Bello blessing an ideal start to NAIDOC Week
MORE than 100 people gathered with open hearts and minds at Bellingen Cemetery on Saturday to witness the blessing of the new Aboriginal Memorial.
The mayor, Cr Mark Troy, told the crowd the recognition of Aboriginal people buried in unmarked graves was another small step on the long journey of reconciliation.
"Modern Australia has embraced Aboriginal people, in the arts and sport, but our society remains diminished until all Aboriginal people on society's margins are part of the mainstream," Cr Troy said.
Recently-elected NSW Aboriginal Land Council councillor Tom Briggs commended the Bellingen Shire Council for its initiative.
"Some years back I came looking for my grandmother's grave," Mr Briggs said.
"The council had no record of where she was buried.
"That hurt because it meant I couldn't find her to talk to her spirit.
"Now the council is making this formal recognition of their Aboriginal history it is fitting."
Nambucca Shire councillor Martin Ballangarry said he came to pay tribute to Gumbaynggirr warriors and hoped his council would make a similar gesture in the future.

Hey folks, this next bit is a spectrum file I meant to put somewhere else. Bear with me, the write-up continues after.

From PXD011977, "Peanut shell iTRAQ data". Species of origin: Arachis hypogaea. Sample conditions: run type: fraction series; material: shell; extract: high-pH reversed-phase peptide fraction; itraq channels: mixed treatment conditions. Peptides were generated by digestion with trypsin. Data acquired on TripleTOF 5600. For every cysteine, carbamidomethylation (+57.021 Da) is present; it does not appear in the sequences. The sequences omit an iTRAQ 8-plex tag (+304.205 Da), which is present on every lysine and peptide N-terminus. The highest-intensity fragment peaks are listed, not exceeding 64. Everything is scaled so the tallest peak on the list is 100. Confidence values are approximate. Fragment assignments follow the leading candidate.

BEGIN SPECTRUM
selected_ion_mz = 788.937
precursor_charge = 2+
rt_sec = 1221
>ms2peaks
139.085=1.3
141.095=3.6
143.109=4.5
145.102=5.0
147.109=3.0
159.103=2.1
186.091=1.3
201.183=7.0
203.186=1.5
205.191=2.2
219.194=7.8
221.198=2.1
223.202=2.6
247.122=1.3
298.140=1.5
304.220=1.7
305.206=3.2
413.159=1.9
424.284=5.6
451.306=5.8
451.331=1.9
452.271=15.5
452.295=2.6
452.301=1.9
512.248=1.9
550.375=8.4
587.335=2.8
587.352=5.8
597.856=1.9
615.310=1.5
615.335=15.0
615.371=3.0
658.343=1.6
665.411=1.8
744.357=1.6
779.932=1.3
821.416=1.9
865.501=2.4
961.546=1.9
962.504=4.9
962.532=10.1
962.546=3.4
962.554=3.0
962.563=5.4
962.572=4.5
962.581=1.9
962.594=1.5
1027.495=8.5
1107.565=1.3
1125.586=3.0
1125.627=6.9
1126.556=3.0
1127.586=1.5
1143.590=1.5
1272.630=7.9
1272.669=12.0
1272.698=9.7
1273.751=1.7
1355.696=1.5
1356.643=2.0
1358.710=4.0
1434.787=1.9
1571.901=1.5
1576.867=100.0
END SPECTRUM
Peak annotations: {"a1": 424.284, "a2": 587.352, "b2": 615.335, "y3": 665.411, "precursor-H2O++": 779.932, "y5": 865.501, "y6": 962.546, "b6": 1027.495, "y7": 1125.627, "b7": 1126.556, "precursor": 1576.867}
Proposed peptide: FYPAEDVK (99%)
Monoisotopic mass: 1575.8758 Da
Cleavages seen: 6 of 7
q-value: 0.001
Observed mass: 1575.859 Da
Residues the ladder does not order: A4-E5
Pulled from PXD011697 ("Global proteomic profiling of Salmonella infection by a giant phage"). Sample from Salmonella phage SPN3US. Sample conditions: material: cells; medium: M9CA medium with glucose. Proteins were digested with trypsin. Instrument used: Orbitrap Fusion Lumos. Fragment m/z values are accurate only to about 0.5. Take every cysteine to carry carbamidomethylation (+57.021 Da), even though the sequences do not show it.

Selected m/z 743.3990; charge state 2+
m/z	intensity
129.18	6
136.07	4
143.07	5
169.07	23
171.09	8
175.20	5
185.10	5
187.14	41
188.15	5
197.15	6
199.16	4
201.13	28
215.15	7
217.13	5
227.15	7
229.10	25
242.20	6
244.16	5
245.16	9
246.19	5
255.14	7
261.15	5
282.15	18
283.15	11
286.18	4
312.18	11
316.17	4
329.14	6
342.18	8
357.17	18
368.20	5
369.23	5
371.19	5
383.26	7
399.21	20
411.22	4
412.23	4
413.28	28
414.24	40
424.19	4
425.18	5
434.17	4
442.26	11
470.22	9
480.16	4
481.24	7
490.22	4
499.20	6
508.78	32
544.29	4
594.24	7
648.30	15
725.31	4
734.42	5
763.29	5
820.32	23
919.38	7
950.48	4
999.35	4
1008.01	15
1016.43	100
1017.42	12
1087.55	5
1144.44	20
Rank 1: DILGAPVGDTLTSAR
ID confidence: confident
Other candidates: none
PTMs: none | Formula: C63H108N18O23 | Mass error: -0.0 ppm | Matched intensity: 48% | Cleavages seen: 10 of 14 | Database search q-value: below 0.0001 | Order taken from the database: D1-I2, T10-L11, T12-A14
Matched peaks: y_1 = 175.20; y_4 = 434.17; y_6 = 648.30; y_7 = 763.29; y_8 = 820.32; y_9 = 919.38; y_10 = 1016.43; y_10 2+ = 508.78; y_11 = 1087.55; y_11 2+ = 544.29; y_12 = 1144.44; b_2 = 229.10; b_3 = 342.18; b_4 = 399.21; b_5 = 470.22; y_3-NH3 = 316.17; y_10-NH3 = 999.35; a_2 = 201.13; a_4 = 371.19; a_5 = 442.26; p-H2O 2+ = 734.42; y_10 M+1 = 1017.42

Being the 40th anniversary of the 1967 referendum, he also speculated on the words of the national anthem.
"Advance Australia Fair how far have we advanced? How fair is this society?" Cr Ballangarry said.
Vietnam veteran Robin Bryant said in 1788 Aboriginal sovereignty was removed without consultation.
"In 2007 nothing much has changed," Mr Bryant said.
Following the blessing ceremony, which included a traditional smoking ritual to 'banish fear', the Gumbaynggirr Elders Choir sang.
For everyone the mood was one of sharing and Bellingen resident Jen St Clair said she felt proud to be part of a community that was actively honouring its indigenous history.